Dino jaws: Stegosaurs bite strength revealed
The first detailed study of a Stegosaurus skull shows that it had a stronger bite than its small peg-shaped teeth suggested. The Natural History Museum’s Stegosaurus specimen, ‘Sophie’, has been compared with two plant-eating dinosaurs with similar skulls: Plateosaurus and Erlikosaurus.
All three had a large low snout and a scissor-like jaw action that moved up and down. Using computer modelling a team of scientists from Bristol, London, Manchester and Birmingham, including Charlotte Brassey from The University of Manchester, has shown these dinosaurs had different biting abilities.
As Prof Paul Barrett, dinosaur researcher at the Natural History Museum explains: “Far from being feeble, as usually thought, Stegosaurus actually had a bite force within the range of living herbivorous mammals, such as sheep and cows.”
The finding means that scientists need to reconsider how Stegosaurus fitted into its ecological niche. For example it may have had a role in spreading the seeds of woody evergreen cycads.
Stegosaurus lived around 150 million years ago and needed to eat a lot of plants to sustain its large size. As grasses did not exist then, it would have fed on plants such as ferns and horsetails.
Far from being feeble, as usually thought, Stegosaurus actually had a bite force within the range of living herbivorous mammals, such as sheep and cows
As Barrett, leader of the research team, comments: “Our key finding really surprised us: we expected that many of these dinosaur herbivores would have skulls that worked in broadly similar ways. Instead we found that even though the skulls were fairly similar to each other in overall shape, the way they worked during biting was substantially different in each case.”
Lead author Dr Stephan Lautenschlager, a post-doctoral researcher at the University of Bristol’s School of Earth Sciences, employed digital models and computer simulations to analyse the dinosaurs’ bites, using data from 3D scans of the skulls and lower jaws. He used engineering software to give the skulls the material properties that would match as closely as possible to the real thing, for example, using data on crocodile teeth to model those of the dinosaurs.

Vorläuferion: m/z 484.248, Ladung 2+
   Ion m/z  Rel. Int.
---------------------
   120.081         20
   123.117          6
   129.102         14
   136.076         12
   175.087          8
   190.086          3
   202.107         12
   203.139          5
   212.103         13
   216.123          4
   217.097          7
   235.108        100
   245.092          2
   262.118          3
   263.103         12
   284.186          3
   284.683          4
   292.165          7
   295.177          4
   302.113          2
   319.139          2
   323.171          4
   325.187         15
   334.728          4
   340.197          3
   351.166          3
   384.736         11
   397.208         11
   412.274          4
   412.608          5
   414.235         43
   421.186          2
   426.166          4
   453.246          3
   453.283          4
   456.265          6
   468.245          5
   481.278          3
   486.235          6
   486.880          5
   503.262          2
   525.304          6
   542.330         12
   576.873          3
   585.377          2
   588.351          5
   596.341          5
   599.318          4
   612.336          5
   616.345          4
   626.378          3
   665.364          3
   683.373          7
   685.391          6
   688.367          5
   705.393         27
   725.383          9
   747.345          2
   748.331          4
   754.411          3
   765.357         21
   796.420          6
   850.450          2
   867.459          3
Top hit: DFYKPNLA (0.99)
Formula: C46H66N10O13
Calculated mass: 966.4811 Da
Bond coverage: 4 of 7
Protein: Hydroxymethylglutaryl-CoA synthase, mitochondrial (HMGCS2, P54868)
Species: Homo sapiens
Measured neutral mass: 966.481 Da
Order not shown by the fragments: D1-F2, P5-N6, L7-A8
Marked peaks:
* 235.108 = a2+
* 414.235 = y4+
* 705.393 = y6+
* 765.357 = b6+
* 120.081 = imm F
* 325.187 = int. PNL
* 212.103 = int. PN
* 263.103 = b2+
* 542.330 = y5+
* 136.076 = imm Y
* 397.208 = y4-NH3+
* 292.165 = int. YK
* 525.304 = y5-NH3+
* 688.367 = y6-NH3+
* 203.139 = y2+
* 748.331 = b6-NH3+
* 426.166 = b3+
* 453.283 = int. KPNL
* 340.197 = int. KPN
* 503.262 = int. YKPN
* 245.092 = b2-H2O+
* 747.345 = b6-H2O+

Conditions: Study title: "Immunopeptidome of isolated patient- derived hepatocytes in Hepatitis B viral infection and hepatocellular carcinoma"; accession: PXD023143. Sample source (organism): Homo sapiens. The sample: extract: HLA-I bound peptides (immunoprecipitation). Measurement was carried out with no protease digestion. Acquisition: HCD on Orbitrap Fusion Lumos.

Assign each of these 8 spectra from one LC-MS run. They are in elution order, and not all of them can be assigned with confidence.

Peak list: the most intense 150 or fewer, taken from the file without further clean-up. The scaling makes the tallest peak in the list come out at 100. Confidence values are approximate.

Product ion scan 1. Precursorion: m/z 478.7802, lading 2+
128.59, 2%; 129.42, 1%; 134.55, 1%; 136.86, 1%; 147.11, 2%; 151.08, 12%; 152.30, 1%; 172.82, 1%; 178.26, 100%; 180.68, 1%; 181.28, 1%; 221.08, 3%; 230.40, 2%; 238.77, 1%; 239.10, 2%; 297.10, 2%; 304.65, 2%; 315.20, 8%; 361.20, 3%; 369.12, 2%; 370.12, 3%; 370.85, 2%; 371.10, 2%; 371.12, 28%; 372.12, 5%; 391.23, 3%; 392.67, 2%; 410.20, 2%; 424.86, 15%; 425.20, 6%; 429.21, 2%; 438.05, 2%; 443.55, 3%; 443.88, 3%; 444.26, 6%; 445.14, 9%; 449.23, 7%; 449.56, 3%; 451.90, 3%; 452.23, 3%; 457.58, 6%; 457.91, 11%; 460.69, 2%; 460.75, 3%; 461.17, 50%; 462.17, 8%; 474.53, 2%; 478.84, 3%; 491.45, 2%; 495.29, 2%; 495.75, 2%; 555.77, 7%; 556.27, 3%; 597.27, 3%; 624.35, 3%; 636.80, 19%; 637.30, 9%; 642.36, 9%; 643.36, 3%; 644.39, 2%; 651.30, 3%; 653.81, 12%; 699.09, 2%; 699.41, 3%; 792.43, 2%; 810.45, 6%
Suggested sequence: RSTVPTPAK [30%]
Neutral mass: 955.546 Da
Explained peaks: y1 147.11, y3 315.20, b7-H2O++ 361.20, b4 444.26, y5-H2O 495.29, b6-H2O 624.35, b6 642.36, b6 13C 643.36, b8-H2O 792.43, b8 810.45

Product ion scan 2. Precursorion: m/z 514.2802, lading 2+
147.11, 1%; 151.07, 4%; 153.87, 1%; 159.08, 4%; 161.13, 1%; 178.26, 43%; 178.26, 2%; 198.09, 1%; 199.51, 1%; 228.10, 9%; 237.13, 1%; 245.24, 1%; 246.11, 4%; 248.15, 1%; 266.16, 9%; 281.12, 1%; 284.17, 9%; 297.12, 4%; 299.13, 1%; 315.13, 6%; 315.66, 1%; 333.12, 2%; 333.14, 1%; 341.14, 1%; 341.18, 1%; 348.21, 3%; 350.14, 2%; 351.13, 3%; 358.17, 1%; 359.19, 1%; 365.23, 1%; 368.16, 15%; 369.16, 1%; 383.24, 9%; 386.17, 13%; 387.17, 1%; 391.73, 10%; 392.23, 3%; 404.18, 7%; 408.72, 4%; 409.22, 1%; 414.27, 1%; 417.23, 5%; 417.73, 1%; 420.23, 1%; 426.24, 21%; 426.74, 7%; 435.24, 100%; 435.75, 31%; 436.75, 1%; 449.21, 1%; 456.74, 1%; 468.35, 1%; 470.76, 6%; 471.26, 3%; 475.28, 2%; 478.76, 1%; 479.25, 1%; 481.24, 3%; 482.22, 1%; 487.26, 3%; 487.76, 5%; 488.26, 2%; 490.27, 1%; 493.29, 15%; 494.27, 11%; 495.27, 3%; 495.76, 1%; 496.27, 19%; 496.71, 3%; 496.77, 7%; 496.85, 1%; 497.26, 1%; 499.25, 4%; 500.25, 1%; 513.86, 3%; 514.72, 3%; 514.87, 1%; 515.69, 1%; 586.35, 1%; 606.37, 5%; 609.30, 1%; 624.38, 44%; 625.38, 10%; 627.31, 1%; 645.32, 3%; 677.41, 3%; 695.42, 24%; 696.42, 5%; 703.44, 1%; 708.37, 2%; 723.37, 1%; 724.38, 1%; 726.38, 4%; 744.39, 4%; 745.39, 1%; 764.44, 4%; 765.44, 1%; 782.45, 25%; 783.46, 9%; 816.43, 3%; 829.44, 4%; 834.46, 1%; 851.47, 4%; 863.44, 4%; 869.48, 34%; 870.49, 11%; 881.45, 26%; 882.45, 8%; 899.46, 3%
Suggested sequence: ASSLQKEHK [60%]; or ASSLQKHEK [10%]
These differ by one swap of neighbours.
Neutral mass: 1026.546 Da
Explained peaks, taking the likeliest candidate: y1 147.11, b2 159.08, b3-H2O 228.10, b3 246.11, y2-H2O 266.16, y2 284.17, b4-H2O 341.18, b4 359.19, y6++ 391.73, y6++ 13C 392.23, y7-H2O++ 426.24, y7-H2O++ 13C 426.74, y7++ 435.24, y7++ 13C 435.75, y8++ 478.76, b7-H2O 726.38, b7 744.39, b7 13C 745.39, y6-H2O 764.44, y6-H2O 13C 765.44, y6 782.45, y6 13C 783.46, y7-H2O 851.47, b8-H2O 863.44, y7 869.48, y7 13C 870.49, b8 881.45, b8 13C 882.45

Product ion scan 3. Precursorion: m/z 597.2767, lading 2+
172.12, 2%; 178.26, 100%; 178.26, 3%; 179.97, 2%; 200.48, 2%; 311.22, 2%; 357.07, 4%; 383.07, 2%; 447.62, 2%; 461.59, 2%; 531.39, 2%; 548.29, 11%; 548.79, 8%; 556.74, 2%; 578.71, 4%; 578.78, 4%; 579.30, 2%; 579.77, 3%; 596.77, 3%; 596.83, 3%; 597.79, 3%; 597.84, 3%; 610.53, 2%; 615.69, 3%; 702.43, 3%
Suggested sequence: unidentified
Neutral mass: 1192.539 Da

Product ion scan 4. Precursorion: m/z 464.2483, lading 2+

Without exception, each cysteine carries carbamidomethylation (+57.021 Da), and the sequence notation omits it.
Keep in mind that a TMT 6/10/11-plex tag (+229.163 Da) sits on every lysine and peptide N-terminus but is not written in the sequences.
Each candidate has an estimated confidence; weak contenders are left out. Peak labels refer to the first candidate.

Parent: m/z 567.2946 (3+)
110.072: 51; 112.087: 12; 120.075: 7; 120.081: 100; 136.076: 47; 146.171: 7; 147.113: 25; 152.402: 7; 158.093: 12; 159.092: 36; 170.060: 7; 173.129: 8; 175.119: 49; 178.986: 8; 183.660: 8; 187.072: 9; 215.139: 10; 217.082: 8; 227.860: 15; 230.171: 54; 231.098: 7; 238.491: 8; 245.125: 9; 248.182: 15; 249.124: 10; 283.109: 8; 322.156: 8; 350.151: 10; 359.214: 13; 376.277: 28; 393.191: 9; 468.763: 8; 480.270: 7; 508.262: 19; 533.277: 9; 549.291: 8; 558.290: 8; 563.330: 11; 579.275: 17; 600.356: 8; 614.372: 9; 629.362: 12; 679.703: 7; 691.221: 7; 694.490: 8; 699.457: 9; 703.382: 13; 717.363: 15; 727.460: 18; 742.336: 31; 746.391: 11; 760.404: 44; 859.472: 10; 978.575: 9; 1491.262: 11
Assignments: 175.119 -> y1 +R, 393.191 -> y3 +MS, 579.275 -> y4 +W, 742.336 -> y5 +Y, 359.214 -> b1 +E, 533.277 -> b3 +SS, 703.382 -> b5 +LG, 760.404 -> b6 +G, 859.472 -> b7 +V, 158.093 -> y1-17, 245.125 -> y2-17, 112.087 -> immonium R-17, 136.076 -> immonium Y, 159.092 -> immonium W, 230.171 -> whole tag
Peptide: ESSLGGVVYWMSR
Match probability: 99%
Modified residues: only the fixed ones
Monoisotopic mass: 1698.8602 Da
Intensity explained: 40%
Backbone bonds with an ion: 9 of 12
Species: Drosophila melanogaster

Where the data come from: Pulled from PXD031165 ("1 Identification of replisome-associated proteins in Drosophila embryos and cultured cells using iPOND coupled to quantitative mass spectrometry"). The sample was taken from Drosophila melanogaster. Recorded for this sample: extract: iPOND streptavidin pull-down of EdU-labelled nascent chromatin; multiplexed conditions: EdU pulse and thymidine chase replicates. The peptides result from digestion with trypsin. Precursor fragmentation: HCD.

By attaching muscles to the models, he was able to examine the forces that the jaws could produce and the subsequent stresses on the skulls.
As computer power increases and software becomes more available, Lautenschlager thinks that we will see more modelling used in dinosaur research: “Using computer modelling techniques, we were able to reconstruct muscle and bite forces very accurately for the different dinosaurs in our study. As a result, these methods give us new and detailed insights into dinosaur biology – something that would not have been possible several years ago.”
Further images are available at https://nhm.box.com/s/fnaf66vdo8bbrekfilwu3b7di8q327zfPlease note: images are for single use only to illustrate this press release and are not to be archived.All images © Stephan Lautenschlager
Original PublicationLautenschlager, S., Brassey, C. A., Button, D. J., Barrett, P. M. Decoupled form and function in disparate herbivorous dinosaur clades. Sci. Rep. 6, 26495; doi:10.1038/srep26495 (2016)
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For interviews with Charlotte Brassey from The University of Manchester, contact: Mike Addelman, Media Relations Officer, Faculty of Life Sciences, University of Manchester, email@example.com, 0161 275 2111, 07717 881567